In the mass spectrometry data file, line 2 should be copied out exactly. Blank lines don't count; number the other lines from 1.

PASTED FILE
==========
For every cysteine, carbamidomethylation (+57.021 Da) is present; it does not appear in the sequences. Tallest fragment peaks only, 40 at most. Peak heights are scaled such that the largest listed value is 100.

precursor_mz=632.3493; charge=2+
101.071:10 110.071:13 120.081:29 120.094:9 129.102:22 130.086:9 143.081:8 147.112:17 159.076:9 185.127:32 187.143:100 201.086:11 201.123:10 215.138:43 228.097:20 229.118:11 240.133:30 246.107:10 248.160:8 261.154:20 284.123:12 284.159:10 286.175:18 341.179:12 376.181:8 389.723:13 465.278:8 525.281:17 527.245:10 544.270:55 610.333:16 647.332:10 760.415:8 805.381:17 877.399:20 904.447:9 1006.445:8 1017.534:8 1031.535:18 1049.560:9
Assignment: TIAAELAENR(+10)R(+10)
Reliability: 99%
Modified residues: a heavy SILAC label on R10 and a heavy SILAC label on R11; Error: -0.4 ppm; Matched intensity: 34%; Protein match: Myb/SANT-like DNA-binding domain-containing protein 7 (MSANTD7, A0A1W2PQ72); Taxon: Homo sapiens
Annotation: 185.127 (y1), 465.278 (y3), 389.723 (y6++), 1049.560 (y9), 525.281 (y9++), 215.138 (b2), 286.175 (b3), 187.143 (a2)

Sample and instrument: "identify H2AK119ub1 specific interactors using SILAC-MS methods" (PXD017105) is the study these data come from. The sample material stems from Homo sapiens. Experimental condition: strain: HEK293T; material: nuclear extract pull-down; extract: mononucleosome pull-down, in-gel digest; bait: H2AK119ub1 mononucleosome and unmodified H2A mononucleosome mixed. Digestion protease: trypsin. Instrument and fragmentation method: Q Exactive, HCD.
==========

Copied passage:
precursor_mz=632.3493; charge=2+